Common Cause in Wisconsin Reform Update - October 28, 2010
- Undisclosed Attack Ads Flood Wisconsin Airwaves
- Legislators and Citizens Discuss Reform at Forum in Appleton
- Minnesota Does Disclosure Right
1. "Thanks" to an irresponsible and reckless decision made by a narrow majority of the Wisconsin Supreme Court in August, Wisconsin citizens will never know who is funding the millions of dollars worth of political attack ads from outside special interest groups that are airing almost every minute of the day and night attempting to influence the outcome of state elections.
On August 13th, a bitterly divided Wisconsin Supreme Court issued a 4 (Gableman, Prosser, Rogensack and Ziegler) to 3 (Abrahamson, Bradley and Crooks) decision to block from continuing in effect, a disclosure rule that would require outside organizations trying to influence the outcome of elections in Wisconsin -- through campaign communications masquerading as issue advocacy -- to disclose their donors and register with the state: Court halts rule on political ads. The rule, which was promulgated by the Wisconsin Government Accountability Board (GAB) -- and not opposed by the Wisconsin Legislature -- took effect on August 1st. But the narrow majority on the court -- in an act of incredible and hypocritical judicial aggressiveness -- intervened at the behest of several outside special interest groups seeking to preserve the corrupt status quo - preventing disclosure of these phony issue ads.
Since the Court's injunction in mid-August, the citizens of Wisconsin have been robbed of needed transparency in our elections. CC/WI strongly supported the GAB rule and has been pushing for transparency and disclosure of the donors of phony issue ads since we first proposed a similar rule and legislation back in 1997.
The State Supremes have not acted in either a timely or expeditious manner in deciding this issue. Two and a half months after suspending the GAB disclosure rule, there is still no decision from the Court. They should never have intervened in the first place. The matter had already been decided by the nation's highest court last January. The U.S. Supreme Court ruled 8 to 1 in the Citizens United v. Federal Election Commission that more robust disclosure can and should be required of organizations that seek to influence the outcome of an election -- as the phony issue ads run in Wisconsin clearly do.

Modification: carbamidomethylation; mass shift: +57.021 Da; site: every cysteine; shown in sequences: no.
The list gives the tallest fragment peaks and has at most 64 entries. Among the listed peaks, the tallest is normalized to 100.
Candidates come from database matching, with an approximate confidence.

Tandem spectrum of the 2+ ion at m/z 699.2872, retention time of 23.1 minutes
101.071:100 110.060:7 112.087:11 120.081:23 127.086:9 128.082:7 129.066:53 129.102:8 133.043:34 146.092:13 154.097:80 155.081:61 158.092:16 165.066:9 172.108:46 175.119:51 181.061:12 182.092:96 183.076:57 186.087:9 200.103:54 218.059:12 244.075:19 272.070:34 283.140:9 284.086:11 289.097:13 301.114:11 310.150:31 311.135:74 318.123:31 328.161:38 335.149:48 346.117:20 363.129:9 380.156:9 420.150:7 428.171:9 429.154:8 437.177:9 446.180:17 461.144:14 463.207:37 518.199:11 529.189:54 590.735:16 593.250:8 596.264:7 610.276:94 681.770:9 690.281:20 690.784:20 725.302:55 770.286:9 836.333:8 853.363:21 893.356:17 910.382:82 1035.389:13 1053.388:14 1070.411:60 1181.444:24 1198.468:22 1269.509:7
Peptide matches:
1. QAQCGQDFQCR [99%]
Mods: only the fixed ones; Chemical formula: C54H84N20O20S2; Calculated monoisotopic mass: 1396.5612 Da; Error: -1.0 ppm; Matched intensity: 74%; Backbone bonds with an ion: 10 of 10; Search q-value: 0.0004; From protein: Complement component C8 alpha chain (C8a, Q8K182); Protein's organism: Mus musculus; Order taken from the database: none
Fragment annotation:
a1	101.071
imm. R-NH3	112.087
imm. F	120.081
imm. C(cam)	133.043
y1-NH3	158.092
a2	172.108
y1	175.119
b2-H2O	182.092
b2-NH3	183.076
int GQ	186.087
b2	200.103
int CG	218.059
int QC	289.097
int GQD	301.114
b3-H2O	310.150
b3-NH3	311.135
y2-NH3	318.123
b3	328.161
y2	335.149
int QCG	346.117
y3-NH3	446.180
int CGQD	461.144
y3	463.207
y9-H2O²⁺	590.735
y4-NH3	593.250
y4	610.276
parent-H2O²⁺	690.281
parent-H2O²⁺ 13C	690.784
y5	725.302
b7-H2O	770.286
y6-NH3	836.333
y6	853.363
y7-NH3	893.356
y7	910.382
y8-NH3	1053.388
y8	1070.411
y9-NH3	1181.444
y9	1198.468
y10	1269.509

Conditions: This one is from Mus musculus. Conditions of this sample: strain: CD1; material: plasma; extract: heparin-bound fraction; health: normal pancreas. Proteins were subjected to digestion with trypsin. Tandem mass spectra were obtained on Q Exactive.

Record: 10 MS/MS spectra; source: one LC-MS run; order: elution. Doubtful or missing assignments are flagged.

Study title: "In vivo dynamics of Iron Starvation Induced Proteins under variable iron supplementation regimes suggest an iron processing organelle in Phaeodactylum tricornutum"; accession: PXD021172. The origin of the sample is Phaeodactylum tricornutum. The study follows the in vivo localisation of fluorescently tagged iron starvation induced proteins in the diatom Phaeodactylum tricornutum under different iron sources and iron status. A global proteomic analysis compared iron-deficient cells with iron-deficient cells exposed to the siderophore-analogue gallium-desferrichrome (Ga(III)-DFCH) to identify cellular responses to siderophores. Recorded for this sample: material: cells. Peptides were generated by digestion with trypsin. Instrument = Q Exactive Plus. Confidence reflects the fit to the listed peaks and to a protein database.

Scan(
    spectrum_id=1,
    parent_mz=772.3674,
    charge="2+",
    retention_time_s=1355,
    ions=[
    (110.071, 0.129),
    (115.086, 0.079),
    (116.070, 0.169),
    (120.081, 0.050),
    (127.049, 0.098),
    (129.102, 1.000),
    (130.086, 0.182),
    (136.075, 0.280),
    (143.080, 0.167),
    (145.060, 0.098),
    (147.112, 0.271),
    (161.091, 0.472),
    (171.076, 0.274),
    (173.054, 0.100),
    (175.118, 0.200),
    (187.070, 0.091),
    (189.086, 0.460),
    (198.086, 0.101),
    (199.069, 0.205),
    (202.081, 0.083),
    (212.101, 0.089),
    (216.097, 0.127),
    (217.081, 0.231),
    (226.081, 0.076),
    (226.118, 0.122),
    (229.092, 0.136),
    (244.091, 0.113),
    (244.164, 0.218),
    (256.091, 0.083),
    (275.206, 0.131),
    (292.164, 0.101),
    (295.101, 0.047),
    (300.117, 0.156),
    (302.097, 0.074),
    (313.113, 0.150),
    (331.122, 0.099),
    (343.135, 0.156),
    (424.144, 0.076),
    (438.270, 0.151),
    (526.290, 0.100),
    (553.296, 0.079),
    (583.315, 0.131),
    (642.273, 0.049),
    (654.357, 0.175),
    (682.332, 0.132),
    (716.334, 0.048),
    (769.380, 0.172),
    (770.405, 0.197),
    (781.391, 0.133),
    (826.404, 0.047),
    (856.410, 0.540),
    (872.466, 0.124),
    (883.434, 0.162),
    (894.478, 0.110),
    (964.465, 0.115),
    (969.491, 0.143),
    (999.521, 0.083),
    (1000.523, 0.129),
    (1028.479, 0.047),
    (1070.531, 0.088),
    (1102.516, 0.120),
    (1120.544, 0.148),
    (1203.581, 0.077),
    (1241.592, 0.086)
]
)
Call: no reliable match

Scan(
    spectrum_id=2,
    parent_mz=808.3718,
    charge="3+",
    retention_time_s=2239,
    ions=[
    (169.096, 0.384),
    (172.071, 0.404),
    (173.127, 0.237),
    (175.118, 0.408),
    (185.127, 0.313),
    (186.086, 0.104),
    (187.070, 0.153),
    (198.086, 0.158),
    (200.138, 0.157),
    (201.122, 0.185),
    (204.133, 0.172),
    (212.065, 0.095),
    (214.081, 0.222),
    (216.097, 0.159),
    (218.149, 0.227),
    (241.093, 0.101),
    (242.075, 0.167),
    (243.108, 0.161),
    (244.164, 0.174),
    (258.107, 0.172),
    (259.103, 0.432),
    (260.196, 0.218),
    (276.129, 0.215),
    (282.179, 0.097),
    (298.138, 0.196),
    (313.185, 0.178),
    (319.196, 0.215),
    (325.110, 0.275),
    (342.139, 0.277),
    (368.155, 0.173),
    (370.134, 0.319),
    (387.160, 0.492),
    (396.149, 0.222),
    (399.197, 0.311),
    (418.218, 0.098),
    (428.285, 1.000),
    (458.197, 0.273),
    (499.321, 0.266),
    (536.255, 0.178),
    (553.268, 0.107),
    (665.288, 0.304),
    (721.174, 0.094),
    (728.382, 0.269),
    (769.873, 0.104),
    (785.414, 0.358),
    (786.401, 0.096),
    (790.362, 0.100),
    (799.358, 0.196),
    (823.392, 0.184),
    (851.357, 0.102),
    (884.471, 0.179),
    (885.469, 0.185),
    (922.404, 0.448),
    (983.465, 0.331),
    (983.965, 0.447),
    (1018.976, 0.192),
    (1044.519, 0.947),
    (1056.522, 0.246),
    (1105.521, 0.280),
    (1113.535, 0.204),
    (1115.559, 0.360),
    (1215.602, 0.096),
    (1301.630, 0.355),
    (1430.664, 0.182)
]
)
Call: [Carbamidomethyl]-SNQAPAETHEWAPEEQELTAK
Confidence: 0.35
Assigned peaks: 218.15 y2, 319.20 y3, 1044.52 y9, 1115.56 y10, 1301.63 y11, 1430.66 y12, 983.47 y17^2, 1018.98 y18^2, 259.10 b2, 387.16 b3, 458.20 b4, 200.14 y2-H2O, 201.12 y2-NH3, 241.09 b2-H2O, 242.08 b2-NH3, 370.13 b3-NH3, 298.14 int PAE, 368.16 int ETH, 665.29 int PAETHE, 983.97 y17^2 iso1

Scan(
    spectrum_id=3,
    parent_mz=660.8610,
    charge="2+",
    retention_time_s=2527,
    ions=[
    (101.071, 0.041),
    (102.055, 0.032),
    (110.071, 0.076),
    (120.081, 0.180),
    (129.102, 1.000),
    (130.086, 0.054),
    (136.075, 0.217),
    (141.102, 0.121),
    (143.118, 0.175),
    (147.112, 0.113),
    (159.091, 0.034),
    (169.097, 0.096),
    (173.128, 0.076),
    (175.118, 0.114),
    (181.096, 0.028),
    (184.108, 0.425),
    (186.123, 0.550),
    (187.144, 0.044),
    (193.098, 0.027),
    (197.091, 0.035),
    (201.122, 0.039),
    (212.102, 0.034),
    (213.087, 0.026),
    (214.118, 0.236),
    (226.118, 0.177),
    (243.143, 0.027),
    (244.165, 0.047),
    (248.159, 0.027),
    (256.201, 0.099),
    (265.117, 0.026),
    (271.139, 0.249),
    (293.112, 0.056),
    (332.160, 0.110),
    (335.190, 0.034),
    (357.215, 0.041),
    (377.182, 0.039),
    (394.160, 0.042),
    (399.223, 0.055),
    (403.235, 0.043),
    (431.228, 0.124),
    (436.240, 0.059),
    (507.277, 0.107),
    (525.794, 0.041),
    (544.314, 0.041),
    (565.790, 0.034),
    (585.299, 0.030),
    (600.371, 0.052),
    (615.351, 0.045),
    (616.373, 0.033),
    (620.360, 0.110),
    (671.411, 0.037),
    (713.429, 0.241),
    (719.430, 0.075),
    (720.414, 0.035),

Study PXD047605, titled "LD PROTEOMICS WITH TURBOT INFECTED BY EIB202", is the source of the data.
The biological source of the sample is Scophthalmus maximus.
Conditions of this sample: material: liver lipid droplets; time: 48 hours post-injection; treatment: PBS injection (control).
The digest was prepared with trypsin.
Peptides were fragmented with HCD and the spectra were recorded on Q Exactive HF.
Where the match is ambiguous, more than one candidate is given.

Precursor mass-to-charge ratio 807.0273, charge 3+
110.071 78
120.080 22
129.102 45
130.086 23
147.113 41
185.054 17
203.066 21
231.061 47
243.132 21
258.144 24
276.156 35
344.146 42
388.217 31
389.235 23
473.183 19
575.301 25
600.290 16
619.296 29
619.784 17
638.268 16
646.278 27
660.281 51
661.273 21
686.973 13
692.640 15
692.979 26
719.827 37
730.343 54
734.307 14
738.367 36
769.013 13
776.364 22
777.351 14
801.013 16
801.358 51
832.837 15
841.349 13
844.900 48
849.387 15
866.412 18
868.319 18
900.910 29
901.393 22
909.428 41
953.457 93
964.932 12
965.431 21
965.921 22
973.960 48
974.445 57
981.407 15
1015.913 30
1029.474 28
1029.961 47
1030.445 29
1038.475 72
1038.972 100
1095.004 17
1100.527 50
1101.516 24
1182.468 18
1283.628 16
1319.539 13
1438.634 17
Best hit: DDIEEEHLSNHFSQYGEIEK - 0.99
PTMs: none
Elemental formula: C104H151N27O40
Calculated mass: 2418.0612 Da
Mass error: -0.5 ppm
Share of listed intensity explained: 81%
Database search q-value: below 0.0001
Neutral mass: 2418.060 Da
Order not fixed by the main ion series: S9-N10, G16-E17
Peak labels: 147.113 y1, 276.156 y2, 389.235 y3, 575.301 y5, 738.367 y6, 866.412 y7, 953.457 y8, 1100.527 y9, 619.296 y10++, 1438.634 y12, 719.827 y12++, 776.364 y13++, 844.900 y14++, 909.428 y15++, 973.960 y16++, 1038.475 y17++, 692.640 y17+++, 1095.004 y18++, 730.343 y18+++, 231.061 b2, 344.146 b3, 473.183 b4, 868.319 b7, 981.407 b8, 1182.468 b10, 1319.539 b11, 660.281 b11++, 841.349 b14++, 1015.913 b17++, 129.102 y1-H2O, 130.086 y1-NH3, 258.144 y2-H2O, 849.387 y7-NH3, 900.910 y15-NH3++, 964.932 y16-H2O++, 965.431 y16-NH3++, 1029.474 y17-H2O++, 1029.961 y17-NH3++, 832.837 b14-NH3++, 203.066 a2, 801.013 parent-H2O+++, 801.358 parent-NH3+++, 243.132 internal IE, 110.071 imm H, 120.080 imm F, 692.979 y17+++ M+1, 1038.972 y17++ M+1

As a result, Wisconsin has been ground zero in the nation in the number of undisclosed communications made by outside groups in Gubernatorial elections. Wisconsin voters will also have no idea who the donors are behind the hundreds of thousands of dollars of communications being spent on statewide and legislative elections.
A Milwaukee television news report earlier this week provides a clear and concise summary of this entire situation and what is at stake.
Wisconsin's largest newspaper, the Milwaukee Journal Sentinel editorialized on the secrecy problem on Tuesday.
And if Wisconsin is "ground zero" for undisclosed communications by outside special interest groups, then the Fox Valley is ground zero in Wisconsin.
2. This past Monday evening, Common Cause in Wisconsin hosted another in our series of "reform forums" around Wisconsin to talk to and hear from citizens all over the state about the need for political reform. More than 60 citizens gathered in Appleton at Lawrence University to hear opening remarks from Wisconsin State Representatives Dean Kaufert (R-Neenah) and Penny Bernard Schaber (D-Appleton), Andrea Kaminski, executive director of the League of Women Voters of Wisconsin, and Jay Heck, CC/WI's excutive director.
The need for disclosure of outside special interest group campaign communications, public financing, redistricting reform, state budget reform and the need to ratchet down the unprecedented partisan rancor in the state were all discussed. Citizens asked many excellent questions and offered insightful opinions. You can see the Wisconsin Eye coverage of the forum here.
3. The Green Bay Packers finally prevailed over the Minnesota Vikings and Brett Farvre last Sunday, to the delight of most Wisconsinites. But when it comes to requiring the disclosure of the donors to outside special interest groups making campaign communications, Minnesota is way ahead of Wisconsin. When the U.S. Supreme Court unleashed the flood of corporate and union treasury money to drown out the voices of citizens in the Citizens United decision last January, the Minnesota Legislature acted swiftly to require disclosure of those entities donating to "front" groups running campaign communications. In Wisconsin, the Legislature adjourned in April without reaching agreement on disclosure legislation.
The Minnesota Legislature -- unlike the Vikings and Favre -- got the job done and now have the disclosure law Wisconsin needs.
Jay Heck, Executive Director
Common Cause in Wisconsin
152 W. Johnson St., Suite 212
Madison, WI 53703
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